To my favourite little brother.
I hope you have been feeding yourself well. I don't just mean the food for your tummy. Life at seven must be so full of new things - new adventures, new friends, new tastes and sights and sounds and smells. My dear boy, you are growing up in a world that will subconsciously put you first. I hope you know that I wished that for you before we even knew you would be you - a boy and an heir. I may have had the family's youth while they raised me, but you have the privilege of second chances. The society of men in India exists, but that is a letter for another time. There is a point to this letter and I'm getting to it. Please, give your sister some time to revel in the brightness of your youthful innocence. And as your sister, I am so excited for you to learn about humanity and make yourself a part of the sturdy, virus-like, magnificent mess we are. We are an interesting species. Some of us are compassionate and clever, while others are just sentient naartjies who pick on the less powerful, and it is this unequal world that Amma is raising you in.
I decided to write to you because I care about your upbringing more deeply than I care about changing someone else's and their ideas for the world. Although I wrote to the Obamas, Vandana Shiva, Shashi Tharoor, I realised that they are people who are already using their skills to continue contributing to humanity in the ways they can. They are also all adults who know the things I am about to tell you. This is a letter for when you are a little bit older, and I hope that when you read it you remember that Akka is not about to give you a written lecture about some grown-up thing. This letter is to help you remember what both of us have been raised with: the importance of communication, and accountability.
Let's start with accountability. This is a big word and it gets thrown around a lot, usually around world leaders, terrorists, teenagers in rebellion, and in marriages (not that this one concerns you just yet). Somehow it manages to evade us. You. Me. The common people. While many of us know what it means, and how others should be held to it, we forget that we as individuals are accountable too. Of course, this doesn't mean that you and I are 100% responsible for an outbreak of nuclear war, or an oil spill that threatens to wipe out marine life. What I am talking about it is our part as individuals to hold ourselves to a higher standard than what is expected of us, rise to those standards, and make room for others who want to join us. Remember what Amma always told us, "the little things add up." From remembering to take a shopping bag when you buy groceries to buying fewer toys to reduce your waste, you have engaged as an active participant on the planet. You are showing that you care enough about your impacts on the environment around you to take the time to think ahead and do things differently.
The idea of accountability should not be hoisted onto people only to make them feel guilty but should be a part of everyday thinking so that we are more responsible for, mindful about, and fully present in our lives. When you hold yourself accountable for your reactions to what life throws at you, you stop assigning complete blame onto others (who may or may not be more accountable) and become someone who can take the next step. Again, this is something Amma taught us: communication. Remember all those times when she asked us to "use our words" to explain our side of the story when we cried without end? Exactly. She gave us a formula to solve problems in our lives. She asked us to talk about it. She asked us to share with her all our childish troubles and thoughts about how unfair people at school were being, and when we did we felt better because now we had understood the problem, and we had her help to fix it. We were not alone.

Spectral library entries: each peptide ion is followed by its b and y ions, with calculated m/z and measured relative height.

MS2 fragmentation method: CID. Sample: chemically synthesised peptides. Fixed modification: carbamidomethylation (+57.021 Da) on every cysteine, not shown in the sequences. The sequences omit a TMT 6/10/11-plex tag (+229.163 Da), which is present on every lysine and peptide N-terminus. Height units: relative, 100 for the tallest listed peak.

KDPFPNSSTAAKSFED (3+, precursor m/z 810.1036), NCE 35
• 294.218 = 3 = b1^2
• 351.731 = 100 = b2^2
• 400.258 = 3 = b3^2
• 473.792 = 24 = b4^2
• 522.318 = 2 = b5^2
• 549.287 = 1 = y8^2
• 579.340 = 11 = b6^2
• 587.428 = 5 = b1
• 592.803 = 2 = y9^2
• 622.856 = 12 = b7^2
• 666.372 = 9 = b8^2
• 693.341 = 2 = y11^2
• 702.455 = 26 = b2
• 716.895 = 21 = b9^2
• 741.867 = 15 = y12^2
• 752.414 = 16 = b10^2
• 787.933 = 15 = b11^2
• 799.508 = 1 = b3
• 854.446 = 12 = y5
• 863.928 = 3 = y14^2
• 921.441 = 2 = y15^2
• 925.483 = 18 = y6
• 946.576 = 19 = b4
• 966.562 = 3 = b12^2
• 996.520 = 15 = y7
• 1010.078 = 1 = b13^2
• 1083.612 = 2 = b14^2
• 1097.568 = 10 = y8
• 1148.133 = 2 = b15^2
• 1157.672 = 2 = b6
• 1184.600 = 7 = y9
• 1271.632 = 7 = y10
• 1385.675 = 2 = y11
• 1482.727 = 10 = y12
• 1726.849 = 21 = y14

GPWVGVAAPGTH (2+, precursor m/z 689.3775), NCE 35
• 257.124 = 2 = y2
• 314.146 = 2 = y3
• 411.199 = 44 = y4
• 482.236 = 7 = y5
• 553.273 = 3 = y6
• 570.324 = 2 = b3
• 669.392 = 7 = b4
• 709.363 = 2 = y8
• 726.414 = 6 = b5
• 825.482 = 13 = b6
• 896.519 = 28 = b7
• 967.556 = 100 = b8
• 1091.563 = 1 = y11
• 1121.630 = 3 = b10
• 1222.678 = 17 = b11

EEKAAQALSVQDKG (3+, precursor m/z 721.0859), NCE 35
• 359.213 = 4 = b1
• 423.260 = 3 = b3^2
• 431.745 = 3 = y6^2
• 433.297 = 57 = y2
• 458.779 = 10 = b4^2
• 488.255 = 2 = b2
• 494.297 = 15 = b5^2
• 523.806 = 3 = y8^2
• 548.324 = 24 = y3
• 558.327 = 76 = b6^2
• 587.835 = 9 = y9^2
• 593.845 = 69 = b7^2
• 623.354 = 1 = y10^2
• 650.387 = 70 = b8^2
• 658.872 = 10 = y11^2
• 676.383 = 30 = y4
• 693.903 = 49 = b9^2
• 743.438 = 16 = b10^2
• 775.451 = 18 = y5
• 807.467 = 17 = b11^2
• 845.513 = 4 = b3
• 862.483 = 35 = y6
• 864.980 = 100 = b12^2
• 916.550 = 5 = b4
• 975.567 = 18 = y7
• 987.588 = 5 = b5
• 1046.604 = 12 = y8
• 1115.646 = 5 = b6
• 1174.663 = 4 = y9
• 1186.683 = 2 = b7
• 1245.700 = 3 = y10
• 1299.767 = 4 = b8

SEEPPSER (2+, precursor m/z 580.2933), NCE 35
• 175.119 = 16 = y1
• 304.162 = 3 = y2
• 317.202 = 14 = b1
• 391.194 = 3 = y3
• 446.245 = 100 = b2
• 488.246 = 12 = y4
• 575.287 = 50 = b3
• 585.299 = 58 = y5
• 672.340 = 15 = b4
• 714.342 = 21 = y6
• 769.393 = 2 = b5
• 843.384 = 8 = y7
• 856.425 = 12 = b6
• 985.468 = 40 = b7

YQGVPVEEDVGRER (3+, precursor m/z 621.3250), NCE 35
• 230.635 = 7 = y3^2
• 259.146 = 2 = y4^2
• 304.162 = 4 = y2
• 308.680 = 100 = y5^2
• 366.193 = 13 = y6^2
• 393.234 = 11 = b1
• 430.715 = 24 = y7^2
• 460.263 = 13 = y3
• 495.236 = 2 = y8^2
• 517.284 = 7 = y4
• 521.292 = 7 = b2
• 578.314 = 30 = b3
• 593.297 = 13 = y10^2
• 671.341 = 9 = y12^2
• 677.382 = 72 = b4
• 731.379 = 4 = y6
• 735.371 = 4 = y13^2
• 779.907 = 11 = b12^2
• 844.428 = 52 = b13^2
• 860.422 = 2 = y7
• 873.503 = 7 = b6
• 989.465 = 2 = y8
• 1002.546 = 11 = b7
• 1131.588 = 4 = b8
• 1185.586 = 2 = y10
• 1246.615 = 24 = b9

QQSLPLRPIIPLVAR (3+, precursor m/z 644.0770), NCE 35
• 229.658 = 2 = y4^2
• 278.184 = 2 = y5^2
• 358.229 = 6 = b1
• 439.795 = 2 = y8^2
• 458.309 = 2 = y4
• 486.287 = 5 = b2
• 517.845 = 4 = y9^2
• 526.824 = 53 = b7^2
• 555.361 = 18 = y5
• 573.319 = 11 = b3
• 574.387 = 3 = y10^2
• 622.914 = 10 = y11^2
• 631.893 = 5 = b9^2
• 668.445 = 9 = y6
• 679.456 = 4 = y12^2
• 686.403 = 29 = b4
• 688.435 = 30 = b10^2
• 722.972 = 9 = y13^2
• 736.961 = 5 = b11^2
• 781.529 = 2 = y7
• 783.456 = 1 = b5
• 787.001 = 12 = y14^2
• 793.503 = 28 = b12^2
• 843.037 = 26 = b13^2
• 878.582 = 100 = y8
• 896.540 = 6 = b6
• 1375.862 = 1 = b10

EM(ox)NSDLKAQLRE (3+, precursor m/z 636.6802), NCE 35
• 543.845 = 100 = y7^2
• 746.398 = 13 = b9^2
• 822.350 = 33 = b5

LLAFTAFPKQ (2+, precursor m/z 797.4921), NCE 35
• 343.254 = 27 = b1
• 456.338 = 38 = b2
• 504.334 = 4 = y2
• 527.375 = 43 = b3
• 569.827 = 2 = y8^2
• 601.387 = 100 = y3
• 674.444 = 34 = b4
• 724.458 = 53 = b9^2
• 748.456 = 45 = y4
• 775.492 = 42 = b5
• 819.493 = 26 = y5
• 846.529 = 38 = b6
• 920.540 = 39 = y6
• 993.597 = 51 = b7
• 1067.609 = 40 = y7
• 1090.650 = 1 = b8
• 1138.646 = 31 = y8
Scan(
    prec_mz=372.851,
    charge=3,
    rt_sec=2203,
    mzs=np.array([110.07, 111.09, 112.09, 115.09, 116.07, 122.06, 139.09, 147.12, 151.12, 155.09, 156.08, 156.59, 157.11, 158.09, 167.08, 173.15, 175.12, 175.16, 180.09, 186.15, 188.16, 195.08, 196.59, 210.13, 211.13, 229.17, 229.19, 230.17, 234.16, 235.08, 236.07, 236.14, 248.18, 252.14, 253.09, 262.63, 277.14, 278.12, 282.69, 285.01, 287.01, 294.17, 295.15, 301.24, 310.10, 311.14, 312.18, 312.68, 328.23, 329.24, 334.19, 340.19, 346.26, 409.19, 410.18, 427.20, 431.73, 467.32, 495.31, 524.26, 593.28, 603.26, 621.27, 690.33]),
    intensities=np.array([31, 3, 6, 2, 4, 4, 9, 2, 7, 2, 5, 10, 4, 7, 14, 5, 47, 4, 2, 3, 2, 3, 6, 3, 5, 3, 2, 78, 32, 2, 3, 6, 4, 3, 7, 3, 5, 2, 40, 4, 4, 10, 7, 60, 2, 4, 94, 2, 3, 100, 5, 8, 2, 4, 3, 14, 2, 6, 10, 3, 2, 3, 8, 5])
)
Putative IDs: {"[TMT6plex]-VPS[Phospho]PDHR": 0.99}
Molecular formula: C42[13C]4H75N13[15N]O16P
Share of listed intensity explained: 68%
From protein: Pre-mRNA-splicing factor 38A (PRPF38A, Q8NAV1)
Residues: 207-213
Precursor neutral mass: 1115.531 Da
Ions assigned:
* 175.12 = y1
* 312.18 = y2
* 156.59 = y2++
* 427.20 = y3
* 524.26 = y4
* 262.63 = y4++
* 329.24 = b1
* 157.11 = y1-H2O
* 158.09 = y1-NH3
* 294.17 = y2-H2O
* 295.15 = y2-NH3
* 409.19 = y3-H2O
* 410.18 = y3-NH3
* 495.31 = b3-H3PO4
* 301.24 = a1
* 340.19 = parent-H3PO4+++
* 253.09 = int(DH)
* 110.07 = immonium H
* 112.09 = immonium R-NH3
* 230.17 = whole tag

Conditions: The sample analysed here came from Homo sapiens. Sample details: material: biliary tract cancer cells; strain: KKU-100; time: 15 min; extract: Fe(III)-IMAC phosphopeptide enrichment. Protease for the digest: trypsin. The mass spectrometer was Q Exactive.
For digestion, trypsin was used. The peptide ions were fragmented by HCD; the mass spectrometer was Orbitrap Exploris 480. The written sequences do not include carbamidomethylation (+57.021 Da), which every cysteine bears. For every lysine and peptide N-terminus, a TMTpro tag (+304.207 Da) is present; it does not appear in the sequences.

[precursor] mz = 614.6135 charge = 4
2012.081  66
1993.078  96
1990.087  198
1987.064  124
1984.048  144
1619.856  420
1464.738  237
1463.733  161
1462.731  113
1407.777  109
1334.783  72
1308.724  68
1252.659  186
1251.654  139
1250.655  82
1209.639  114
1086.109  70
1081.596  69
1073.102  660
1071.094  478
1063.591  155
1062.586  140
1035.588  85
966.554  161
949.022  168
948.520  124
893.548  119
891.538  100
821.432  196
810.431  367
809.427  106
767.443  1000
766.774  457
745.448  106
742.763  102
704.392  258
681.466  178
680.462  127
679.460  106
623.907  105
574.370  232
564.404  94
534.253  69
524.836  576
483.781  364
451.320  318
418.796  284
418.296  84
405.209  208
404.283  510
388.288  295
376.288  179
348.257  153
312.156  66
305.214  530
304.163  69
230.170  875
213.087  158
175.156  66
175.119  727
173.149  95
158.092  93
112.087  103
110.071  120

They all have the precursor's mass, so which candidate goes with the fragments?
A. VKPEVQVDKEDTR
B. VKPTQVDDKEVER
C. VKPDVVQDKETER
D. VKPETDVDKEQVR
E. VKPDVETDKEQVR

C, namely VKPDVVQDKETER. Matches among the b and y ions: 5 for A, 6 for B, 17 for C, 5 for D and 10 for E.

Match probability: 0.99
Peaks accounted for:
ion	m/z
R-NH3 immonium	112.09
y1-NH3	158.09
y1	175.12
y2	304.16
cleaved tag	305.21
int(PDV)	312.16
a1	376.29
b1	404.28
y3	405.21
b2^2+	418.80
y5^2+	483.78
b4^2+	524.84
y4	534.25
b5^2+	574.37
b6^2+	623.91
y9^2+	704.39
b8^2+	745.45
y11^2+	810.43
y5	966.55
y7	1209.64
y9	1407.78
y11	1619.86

And that's the point. Although we may be alone in holding ourselves up to a certain standard of accountability about a problem, we don't have to be alone when the time comes to fix it. And remember, we are not Barack Obama who worked hard to become a president and be held accountable for an entire country, but we have the potential to be a Malala Yousafzai or a Greta Thunberg. Active citizens who are aware of the privilege of living a healthy, fulfilling life with nothing to stop them from doing, being, and getting more. The idea here is not to compare you to someone, but rather to share the radical brilliance of their stand for healing people and the planet. Through their standards of accountability and their communication of these standards, they have made the world listen. Their actions show us the possibilities of living an examined life: to get help to fix a problem.
I'm going to throw in a third big word. Sorry not sorry, baby boy. This one is the most important: human rights. It is the ground, the foundation, and the very structure the modern society has built itself on. It is inherent. This means we get them because we are born human. Remember when Amma tells us that if we live together the responsibility of looking after the house is on all of us because we all live in it? Exactly. That is the way we should be treating human rights. With accountability and communication. You and I are privileged enough to know what rights are, exercise them, and ask that they continue so that we may continue living with dignity, security, and access to basic resources. This is not a privilege many in our country have, and we have a voice to communicate this to hold ourselves and those in power accountable. Darling boy, it begins with us. It begins with you and me and Amma and Nana.
I hope you remember these words and add more as you define what is important for your life, and the lives of those around you because isolation - as much as we crave it sometimes - is not a part of a healthy human life.
With all my love and blessings, always,